And what of the message found floating in Snake River at Weiser, Idaho, in April 1897? It read: “I was shot last night by an unknown party. I am mining on Snake River at Big Bend. I am dying. Yours, W. C. Cook.” It was known that Snake River’s gold deposits attracted many placer miners, most of whom who lived and worked alone along the river. And, ten days previously, an attempt to murder one of these miners, and to steal his gold, had been made at another point in the river. That victim had been left for dead but survived. W. C. Cook was never traced, and local newspapers speculated that he might not have been so lucky.
Messages from the Sea: Letters and Notes from a Lost Era Found in Bottles and on Beaches Around the World is available as a special limited edition hardback from www.messagesfromthesea.com.
Paul Brown is a writer who lives on the northeast coast of England. He can be found on Twitter @paulbrownUK and at www.stuffbypaulbrown.com.
Thank you, Paul Brown!
An Interview with Author Kim Murphy
Every once in a while, a book comes along that shifts the tectonic plates in my understanding of history.
I used to practice law and was the prosecutor for parole revocation hearings in a ten-country region for Washington State. I’m familiar with elements of the crime of rape. I’m familiar with the questions defense attorneys pose about consent during cross-examination. You’re probably familiar with them too from crime films and books.
What the public never saw was the rape victims in my office when I prepared them for the hearings. They wept. They vented anger. And often, they oozed fear and frustration. It’s not easy to face your rapist in the courtroom, but it’s necessary if we want to send the rapist to prison. Without question, the hardest part of my job as a prosecutor was to lend courage to a frightened rape victim, to convince her to put her fears aside and take the witness stand for the public good.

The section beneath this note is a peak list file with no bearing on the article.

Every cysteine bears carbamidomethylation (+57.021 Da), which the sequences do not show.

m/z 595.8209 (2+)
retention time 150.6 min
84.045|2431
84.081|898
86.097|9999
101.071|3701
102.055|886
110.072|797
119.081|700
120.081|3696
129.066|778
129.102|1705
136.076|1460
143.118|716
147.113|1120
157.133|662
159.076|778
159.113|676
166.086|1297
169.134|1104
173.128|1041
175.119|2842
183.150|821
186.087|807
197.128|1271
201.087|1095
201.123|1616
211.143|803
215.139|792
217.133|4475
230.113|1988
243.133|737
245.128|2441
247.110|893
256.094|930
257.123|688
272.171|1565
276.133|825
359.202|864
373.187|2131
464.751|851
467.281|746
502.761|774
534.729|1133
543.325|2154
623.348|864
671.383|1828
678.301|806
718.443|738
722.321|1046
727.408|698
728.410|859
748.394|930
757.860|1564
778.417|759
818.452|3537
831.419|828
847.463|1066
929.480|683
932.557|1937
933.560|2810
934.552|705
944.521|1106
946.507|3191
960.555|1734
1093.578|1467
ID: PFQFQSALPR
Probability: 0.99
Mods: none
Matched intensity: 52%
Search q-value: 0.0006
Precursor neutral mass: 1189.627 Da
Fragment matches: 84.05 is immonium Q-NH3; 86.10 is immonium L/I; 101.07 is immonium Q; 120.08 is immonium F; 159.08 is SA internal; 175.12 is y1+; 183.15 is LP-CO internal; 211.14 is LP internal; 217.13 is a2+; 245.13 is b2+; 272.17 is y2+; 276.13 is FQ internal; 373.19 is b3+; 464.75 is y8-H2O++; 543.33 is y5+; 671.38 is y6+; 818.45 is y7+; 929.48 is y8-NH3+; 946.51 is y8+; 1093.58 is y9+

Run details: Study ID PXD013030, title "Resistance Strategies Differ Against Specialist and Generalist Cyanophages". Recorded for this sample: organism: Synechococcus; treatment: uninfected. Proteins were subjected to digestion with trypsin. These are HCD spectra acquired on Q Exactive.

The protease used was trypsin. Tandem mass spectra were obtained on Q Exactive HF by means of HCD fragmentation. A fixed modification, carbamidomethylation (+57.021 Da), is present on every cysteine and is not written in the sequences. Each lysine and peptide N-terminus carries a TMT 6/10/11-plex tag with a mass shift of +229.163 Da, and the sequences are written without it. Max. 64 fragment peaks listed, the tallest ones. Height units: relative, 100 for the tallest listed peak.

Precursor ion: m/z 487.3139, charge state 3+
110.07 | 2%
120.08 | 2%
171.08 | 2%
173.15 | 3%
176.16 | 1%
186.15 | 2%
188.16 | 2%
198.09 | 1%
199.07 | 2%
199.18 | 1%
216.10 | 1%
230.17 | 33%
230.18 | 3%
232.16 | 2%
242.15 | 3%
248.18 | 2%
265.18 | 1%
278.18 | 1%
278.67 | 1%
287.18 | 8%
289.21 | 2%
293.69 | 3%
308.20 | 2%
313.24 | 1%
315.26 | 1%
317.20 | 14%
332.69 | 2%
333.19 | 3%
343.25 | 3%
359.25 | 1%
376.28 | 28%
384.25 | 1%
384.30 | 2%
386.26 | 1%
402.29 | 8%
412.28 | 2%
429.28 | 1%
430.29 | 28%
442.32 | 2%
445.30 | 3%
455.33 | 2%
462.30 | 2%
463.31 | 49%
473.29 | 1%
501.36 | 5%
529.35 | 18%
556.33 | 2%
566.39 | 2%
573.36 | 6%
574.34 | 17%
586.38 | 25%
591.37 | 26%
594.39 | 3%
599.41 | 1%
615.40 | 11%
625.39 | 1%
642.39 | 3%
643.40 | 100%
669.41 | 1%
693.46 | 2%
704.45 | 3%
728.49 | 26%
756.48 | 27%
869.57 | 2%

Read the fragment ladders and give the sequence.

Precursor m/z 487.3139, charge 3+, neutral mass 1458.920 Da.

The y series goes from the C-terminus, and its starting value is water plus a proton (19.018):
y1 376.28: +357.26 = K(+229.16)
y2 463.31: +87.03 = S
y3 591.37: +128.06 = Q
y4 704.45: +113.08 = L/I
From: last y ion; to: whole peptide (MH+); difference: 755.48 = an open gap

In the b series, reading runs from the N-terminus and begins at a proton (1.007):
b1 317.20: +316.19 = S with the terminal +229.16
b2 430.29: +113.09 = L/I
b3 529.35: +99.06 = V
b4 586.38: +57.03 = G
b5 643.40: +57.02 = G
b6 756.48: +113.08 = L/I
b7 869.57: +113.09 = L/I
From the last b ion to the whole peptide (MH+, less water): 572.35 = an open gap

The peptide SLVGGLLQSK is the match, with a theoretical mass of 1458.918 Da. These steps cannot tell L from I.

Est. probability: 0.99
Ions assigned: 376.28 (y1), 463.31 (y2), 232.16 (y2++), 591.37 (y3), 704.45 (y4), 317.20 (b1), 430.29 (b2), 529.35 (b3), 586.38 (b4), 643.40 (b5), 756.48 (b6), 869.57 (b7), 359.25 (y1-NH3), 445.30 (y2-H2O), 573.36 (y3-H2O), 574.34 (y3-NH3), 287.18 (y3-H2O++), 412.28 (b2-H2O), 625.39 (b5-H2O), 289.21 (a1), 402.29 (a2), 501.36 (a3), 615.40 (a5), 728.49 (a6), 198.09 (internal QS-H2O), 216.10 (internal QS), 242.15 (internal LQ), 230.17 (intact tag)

I wasn’t always successful.
Nevertheless, once a victim agrees to testify, our modern criminal justice system takes a pretty good stab at sifting guilt from innocence, and I naively assumed that had always been the case in United States history. I never realized how much rape laws had changed over time.
My introduction to 19th-century rape laws
Never realized, that is — until I read Kim Murphy’s I Had Rather Die: Rape in the Civil War. Murphy’s non-fiction book is not only a survey of rape in the Civil War but an eloquent testimony to prejudice. Prejudice against African Americans, prejudice against foreigners, and above all, prejudice against women. Prejudice that happened in the very location that’s supposed to be the most impartial place of all: the courtroom.
Kim Murphy joins us for an interview about rape in the Civil War. Watch out for the double standard she offers of a criminal soldier who holds a gun to two victims’ heads, a man’s and a woman’s. Look out for her discussion of Sir Matthew Hale and 19th-century rape laws. And take note of the age of consent. Those are things I never learned in law school. They shocked me to the core. And I think they will shock you too.
You can read more about Kim Murphy below.
If this post changes your understanding of the history of rape laws, please leave a comment below. I’d love to hear from you.
Welcome, Kim Murphy!
What got you interested in the subject of rape in the Civil War?
While researching my Civil War fiction, I kept coming across the topic of rape. Some Civil War historians stated that it was uncommon or “rare.” Originally, I took them at their word, but the more I researched the war, I began to doubt their claim. I thought it was time the women involved had a voice, which is why I ended up writing I Had Rather Die: Rape in the Civil War. The title comes from a woman’s testimony during a court-martial. She said she’d rather die than to have been raped.
Some authors claim the Civil War was a “low-rape war.” Why has this view been so entrenched?
I think part of the view comes from the fact that few soldiers were executed for the crime of rape during the war. With rape being a capital crime during the 19th century, some historians have used that basis for their “low-rape war” belief. As time went on, the belief was repeated without any facts behind it. Some, I believe, also romanticized the war, claiming the soldiers from the Civil War practiced gentlemanly “self-restraint.” Such a belief ignores the problem we still deal with today, where most rapes are never reported.
What do the facts say?